"[Houston Times Eight]" The Station Museum of Contemporary Art recently kicked off an ambitious new series called "HX8" ("Houston Times Eight"), wherein the museum curates a show of eight diverse, contemporary Houston artists. Fabio D'Aroma is like a modern-day Caravaggio. He presents a grotesque procession along all four walls. There are naked bodies with thin arms, knobby red elbows and knees, and distended stomachs that are engaged with curious symbolism. There's a peacock and a menorah in one painting, a watermelon, some rifles and a bag of charcoal in another. There's so much coded in there, and it's all done in such jaw-dropping detail, that it's all a bit confounding. Street artist Daniel Anguilu has left his telltale mark all over Midtown and brings his animal imagery inside for the museum show, painting an epic, abstract mural on a temporary wall constructed just for the exhibition to create separate, almost sacred spaces for each artist. Robert Pruitt's powerful portraits depict three strong, fully realized African-American women. Prince Varughese Thomas's conceptual works criticize the wars in the Middle East, representing the lives lost, both of civilians and soldiers, through white, ghostly pennies and names in charcoal, layered until the paper turns black. Lynn Randolph processes the death of her husband through ancient symbols of mortality — birds. Her grief is overwhelming and beautiful in the sheer amount of work she has created and the number of birds that fill the walls of her room. Floyd Newsum's distinct, naive style and dense collages are loaded with personal materials, from chalk to photographs and symbols of his family. Serena Lin Bush explores concepts of family and bonds between sisters and friends through a video installation. And Forrest Prince's works in wood and mirror are calls to "love" and "repent," though the most biting words go out to his fellow artists: "If the work you are doing isn't contributing to the restoration of peace on our Mother Earth, or the health and welfare of all the creatures on her, then you are wasting your life and everyone else's time." Amen. Through February 17. 1502 Alabama, 713-529-6900. — MD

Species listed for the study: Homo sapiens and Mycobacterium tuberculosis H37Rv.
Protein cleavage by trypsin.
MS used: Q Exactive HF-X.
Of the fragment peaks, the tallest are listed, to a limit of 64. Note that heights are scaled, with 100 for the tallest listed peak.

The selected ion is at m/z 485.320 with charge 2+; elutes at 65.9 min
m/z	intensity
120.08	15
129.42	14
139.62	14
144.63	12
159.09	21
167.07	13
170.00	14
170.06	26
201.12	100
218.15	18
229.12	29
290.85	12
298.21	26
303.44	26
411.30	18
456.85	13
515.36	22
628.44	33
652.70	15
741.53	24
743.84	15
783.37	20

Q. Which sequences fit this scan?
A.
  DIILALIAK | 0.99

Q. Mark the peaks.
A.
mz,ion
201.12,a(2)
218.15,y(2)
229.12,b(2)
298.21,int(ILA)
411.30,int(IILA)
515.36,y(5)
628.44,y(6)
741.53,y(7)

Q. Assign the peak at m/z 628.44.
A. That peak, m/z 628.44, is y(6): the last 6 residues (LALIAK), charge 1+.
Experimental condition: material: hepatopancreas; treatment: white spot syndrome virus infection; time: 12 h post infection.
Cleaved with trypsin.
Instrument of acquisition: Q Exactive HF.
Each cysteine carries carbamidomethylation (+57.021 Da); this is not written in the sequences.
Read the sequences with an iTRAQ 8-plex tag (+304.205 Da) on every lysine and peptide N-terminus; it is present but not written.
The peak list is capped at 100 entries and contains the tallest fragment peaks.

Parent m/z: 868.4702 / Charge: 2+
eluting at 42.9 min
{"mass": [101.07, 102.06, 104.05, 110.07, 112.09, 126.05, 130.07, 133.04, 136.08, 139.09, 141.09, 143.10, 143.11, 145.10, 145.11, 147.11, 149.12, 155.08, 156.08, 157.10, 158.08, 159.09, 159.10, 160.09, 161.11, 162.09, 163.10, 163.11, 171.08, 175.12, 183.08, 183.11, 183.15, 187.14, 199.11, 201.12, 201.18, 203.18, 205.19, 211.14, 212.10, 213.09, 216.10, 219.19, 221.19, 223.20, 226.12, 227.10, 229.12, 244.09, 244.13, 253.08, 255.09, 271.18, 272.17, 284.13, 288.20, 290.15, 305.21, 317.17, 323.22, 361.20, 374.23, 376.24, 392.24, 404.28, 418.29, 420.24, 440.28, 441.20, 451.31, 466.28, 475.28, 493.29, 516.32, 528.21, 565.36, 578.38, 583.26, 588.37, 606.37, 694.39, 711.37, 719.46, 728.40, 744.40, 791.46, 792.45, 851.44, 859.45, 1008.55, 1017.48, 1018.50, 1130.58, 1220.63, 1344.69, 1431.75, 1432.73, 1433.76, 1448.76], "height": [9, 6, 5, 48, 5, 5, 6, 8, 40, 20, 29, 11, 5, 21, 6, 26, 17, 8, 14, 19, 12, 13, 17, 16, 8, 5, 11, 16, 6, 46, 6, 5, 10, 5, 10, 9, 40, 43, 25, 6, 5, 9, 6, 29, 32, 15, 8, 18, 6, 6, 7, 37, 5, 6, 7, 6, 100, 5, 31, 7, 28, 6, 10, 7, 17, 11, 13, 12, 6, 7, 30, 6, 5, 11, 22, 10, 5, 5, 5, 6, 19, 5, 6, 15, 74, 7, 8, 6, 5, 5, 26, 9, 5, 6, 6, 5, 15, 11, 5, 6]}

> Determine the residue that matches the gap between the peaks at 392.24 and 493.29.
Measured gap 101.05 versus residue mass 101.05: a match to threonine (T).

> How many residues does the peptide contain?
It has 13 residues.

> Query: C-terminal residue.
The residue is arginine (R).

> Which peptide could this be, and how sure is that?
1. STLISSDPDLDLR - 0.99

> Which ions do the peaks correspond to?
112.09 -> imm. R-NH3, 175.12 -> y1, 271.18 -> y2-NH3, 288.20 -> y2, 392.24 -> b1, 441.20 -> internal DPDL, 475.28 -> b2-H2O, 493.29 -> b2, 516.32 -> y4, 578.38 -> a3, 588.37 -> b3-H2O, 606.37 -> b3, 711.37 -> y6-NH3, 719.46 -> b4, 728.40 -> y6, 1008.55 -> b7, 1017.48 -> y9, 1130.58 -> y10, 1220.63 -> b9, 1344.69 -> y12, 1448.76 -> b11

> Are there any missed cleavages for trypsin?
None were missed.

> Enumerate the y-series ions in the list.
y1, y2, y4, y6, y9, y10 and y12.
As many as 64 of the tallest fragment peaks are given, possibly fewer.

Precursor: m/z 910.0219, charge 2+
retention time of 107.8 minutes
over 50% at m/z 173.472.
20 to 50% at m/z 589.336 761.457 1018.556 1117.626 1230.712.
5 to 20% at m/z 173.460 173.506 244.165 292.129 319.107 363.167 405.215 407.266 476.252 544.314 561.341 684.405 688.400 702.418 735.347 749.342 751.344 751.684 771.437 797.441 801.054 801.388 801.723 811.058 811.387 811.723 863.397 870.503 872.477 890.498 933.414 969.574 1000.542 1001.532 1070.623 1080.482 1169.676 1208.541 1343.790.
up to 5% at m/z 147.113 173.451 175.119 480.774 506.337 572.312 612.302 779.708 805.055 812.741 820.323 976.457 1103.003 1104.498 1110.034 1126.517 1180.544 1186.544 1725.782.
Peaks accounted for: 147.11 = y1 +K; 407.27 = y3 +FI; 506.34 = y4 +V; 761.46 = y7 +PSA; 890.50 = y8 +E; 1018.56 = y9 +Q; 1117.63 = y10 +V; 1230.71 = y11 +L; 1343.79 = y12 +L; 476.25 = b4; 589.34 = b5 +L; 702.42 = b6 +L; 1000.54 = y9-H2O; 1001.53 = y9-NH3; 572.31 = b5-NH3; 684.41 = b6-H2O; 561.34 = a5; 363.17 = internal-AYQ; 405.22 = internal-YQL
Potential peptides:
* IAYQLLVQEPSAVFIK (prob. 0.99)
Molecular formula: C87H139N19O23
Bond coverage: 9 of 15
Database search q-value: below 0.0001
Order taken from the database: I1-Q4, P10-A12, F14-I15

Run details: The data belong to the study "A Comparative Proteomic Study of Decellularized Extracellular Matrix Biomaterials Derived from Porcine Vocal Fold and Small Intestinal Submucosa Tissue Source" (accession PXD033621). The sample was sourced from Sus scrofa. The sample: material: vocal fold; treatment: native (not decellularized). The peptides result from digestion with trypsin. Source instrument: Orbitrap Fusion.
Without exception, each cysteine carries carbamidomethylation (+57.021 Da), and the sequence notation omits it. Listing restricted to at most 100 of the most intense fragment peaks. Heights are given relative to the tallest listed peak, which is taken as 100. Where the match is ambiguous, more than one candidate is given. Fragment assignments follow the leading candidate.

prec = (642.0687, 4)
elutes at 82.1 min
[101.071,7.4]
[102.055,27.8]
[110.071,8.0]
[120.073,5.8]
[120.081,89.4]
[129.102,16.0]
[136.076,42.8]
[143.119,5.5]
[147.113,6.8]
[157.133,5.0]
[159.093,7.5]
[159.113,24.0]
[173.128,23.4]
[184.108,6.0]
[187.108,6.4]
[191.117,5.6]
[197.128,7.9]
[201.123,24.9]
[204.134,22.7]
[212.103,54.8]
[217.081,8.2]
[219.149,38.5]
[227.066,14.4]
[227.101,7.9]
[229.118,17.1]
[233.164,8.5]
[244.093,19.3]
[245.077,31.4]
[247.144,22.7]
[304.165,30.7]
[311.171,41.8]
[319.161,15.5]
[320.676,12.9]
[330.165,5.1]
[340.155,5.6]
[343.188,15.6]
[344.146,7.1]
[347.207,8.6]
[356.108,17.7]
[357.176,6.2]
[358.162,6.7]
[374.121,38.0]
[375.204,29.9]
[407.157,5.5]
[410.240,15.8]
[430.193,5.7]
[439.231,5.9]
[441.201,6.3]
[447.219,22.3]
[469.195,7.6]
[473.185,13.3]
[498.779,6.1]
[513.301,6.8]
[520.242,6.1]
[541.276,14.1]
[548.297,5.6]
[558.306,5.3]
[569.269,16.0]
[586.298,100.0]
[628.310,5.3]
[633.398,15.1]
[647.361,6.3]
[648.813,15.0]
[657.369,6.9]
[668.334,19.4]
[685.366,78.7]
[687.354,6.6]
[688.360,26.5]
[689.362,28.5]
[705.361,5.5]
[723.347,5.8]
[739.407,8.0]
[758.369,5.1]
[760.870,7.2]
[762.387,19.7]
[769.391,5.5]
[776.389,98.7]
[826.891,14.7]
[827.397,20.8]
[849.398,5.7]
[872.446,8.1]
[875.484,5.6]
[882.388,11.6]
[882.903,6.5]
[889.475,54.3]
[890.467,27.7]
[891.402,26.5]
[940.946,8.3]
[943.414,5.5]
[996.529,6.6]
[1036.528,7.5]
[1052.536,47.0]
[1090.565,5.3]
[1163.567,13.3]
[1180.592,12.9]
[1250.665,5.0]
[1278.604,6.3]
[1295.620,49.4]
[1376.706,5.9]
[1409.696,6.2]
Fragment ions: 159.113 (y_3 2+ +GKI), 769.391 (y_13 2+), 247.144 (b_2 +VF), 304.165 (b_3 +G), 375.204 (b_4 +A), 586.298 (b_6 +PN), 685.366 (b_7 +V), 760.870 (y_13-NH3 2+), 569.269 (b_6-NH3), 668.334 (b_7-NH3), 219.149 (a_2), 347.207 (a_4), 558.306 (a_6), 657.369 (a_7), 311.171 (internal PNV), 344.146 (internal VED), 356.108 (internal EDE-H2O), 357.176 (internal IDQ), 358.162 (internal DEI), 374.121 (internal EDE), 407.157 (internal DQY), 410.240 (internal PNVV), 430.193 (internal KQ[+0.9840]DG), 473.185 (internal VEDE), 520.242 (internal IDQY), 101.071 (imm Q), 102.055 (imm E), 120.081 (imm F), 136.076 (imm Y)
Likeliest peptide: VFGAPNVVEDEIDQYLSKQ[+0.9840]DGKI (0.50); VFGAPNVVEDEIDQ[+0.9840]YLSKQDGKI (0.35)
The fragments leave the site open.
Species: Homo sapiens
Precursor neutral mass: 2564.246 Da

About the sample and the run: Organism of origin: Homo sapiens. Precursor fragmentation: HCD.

"Joseph Havel: Hope and Desire" In his solo show at Hiram Butler Gallery, Houston artist and Glassell School of Art director Joseph Havel has just two pieces in the gallery's main room. The more prominent, and colorful, even in its monochromatism, is Hope and Desire, which also gives the show its name. It consists of ten Plexiglas boxes densely stuffed with carefully arranged shirt labels embroidered with the words "hope" and "desire." There are upwards of 30,000 of them to each box, with each box alternately consisting of shirt labels labeled "hope" and "desire." Thanks to the white edges of the labels, the labels form blue lines that run up and down, across and diagonally, like some Sol LeWitt line drawing done in fabric. Havel has worked with shirt labels and Plexiglas boxes like this before, but the ten used here make it the largest of this scale yet. It's visually striking, too. The labels read like blue and white paint until you get up close to confront it and the illusion is gone. The messages in the labels are also mostly hidden, save for some that are revealed along the edges of the clear frame or are out of place in the line, like a happy accident. The second piece in the show is Architecture, a tower of cast resin that replicates the collected papers of Sigmund Freud. The stack consists of seven casts of the set of books, as well as the original model, now destroyed, making it 5'7" tall — which by some lucky math was also the height of Freud himself. The cast leaves the imprint of the books' volumes and author like a ghostly shadow, which is quite fitting since it's meant to be referential. By using Freud, Havel is speaking to the influence of the thinker on Modernism. Hope and Desire is also said to be inspired by The Dream Songs by John Berryman, a work that expresses Freudian concepts. There's much art historical, cultural and personal information to read here, but even if it all doesn't come across, both works are still really satisfying formally to look at. Through January 26. 4520 Blossom St., 713-863-7097. — MD